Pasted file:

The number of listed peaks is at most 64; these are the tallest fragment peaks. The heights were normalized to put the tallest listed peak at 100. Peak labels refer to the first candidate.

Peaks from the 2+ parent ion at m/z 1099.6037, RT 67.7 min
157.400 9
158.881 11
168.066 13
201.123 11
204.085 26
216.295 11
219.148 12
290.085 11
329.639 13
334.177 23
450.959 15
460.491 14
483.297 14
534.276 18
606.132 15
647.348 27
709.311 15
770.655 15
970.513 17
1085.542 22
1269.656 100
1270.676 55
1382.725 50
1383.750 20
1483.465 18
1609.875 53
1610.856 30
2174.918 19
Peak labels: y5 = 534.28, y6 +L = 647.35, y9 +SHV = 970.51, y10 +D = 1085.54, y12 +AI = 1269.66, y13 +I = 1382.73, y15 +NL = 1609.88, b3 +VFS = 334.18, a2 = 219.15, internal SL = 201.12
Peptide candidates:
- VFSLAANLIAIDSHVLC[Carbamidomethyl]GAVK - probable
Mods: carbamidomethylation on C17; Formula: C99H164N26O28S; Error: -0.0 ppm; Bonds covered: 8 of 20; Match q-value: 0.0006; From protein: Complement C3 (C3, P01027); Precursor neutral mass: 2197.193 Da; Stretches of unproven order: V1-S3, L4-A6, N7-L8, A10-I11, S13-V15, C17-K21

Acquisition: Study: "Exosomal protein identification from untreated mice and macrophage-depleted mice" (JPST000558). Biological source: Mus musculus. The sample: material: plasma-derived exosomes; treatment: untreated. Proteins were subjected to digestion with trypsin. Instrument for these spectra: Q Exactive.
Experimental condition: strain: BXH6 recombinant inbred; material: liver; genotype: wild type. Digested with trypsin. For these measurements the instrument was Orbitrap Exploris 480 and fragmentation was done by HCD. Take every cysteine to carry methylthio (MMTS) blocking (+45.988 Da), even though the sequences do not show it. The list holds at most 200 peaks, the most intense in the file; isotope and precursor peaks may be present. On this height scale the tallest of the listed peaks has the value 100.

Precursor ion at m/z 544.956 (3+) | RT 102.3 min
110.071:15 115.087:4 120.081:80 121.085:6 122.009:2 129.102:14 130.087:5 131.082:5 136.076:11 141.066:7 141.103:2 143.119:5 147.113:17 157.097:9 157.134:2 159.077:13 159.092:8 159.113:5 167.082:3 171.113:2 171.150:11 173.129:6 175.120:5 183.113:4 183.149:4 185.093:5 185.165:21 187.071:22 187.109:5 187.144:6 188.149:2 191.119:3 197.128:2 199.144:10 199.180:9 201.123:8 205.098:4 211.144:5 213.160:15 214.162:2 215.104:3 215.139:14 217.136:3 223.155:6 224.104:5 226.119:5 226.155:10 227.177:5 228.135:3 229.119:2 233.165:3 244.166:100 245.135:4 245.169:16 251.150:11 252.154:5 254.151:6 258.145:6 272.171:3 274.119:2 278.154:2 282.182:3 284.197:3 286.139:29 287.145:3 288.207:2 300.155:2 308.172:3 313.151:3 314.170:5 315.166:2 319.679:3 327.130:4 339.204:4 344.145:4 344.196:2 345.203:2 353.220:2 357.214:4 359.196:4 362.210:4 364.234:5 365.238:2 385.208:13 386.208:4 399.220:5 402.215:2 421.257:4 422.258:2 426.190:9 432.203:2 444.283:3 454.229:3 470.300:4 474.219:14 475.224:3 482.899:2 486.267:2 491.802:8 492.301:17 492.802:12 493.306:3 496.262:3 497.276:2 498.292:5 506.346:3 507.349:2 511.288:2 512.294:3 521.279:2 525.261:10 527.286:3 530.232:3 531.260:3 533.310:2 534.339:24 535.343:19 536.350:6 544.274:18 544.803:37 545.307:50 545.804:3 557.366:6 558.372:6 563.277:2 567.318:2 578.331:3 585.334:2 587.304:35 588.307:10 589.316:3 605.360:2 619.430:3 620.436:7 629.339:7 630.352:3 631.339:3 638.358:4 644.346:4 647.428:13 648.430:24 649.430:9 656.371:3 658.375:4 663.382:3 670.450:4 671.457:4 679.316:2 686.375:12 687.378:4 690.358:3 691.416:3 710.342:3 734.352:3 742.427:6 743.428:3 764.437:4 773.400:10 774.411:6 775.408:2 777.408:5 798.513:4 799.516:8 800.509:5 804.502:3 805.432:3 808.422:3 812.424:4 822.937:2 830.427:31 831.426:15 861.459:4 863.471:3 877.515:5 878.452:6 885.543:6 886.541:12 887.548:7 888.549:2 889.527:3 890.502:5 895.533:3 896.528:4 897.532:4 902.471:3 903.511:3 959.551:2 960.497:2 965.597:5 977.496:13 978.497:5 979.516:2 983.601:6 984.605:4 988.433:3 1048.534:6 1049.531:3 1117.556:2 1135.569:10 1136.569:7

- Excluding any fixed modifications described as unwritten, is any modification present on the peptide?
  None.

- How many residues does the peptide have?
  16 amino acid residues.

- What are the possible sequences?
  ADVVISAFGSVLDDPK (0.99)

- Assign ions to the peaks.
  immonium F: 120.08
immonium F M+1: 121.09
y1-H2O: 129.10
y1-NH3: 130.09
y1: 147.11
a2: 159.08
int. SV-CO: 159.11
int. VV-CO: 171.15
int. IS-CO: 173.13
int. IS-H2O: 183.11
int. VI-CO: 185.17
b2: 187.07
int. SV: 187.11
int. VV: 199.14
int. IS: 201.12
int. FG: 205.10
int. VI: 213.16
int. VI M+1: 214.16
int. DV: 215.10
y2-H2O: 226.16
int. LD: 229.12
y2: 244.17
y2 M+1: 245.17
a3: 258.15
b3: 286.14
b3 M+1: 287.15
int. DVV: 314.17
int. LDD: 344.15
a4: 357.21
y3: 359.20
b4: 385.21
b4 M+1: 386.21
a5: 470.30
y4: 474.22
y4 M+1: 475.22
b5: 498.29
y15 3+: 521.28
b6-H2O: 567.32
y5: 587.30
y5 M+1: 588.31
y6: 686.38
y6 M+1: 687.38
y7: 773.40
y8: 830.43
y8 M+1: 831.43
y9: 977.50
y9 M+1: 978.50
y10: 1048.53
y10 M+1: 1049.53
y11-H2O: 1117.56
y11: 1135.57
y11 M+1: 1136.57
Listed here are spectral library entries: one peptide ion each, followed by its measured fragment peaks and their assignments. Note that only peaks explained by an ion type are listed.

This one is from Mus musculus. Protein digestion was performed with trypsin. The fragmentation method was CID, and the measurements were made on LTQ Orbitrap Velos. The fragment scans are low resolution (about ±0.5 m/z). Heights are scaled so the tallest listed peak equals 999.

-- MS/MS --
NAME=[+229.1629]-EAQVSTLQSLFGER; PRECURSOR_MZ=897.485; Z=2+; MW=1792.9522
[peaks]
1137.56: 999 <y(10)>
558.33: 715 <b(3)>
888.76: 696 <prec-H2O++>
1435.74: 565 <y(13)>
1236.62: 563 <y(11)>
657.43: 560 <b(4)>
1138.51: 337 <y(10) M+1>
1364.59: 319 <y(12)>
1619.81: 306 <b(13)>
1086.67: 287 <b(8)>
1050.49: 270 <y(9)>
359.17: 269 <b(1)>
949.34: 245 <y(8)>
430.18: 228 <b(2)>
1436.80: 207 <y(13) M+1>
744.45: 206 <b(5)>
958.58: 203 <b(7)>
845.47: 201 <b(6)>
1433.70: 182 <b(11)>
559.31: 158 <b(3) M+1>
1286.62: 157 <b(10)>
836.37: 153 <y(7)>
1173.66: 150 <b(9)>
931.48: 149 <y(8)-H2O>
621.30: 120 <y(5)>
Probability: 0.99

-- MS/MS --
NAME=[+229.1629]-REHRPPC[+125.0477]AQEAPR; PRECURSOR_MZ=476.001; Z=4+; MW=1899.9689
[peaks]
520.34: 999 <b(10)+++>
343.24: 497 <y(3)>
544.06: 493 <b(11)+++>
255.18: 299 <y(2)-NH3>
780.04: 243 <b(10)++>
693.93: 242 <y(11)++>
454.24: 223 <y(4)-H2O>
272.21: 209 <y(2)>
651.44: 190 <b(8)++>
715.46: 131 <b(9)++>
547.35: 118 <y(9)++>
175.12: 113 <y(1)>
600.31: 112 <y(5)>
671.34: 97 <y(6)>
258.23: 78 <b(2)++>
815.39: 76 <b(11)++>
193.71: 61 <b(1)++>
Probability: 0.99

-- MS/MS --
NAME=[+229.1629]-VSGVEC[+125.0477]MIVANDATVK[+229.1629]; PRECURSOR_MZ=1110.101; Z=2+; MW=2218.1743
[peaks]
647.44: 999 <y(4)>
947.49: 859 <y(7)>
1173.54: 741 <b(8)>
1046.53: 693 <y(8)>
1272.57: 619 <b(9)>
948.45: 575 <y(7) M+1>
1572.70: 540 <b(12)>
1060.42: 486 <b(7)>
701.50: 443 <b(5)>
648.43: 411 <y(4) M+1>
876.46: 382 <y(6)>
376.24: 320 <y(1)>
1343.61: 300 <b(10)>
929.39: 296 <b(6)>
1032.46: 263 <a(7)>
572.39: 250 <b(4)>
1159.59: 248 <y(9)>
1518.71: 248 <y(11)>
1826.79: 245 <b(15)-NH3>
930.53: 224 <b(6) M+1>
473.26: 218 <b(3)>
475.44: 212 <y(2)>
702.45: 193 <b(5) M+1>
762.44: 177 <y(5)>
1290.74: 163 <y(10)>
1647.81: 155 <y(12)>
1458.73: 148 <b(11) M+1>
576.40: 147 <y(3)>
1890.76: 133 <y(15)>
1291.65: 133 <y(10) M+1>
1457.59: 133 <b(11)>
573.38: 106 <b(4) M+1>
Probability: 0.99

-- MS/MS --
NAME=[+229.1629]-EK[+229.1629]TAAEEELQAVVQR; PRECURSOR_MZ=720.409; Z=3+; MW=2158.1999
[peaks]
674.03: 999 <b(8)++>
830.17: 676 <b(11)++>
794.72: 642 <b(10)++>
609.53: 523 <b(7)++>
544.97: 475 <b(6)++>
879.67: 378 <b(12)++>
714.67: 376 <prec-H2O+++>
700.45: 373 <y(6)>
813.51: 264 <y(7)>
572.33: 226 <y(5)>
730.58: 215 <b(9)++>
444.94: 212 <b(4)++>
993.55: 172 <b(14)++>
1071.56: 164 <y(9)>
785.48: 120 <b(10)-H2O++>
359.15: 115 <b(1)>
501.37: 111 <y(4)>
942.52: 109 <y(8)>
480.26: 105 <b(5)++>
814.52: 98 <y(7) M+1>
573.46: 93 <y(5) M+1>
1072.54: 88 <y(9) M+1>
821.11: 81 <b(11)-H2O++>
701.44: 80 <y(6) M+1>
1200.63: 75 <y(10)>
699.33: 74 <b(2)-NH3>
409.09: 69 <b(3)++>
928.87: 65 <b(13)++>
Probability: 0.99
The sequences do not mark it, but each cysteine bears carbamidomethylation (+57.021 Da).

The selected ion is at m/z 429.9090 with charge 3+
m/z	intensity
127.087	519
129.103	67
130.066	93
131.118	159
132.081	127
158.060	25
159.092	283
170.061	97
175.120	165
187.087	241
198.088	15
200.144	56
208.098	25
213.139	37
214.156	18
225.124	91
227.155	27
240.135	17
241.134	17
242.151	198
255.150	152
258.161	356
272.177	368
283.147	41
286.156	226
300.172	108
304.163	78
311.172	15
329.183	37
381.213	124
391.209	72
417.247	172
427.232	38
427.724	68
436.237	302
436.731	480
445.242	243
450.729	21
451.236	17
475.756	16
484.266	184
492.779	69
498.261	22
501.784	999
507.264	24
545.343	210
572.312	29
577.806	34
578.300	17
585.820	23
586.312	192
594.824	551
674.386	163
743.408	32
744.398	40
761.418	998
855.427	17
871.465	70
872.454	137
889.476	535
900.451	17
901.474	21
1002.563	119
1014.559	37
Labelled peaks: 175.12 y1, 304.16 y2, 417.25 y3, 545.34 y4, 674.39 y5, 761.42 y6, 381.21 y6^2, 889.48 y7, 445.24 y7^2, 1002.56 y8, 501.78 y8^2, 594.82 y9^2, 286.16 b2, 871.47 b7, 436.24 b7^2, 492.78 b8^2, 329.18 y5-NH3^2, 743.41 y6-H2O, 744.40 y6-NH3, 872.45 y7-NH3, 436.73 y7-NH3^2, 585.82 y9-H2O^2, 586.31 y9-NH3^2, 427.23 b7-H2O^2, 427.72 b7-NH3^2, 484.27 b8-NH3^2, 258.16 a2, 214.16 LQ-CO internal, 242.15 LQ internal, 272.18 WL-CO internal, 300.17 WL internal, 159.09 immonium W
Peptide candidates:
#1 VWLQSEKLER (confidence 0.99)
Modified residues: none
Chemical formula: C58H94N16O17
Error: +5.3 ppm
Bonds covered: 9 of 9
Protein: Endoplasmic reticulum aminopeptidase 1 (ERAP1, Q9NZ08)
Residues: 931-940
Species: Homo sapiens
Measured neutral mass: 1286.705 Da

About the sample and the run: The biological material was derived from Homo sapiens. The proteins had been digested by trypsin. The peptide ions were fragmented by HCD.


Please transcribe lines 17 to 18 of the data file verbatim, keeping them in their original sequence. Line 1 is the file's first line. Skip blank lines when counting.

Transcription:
606.132 15
647.348 27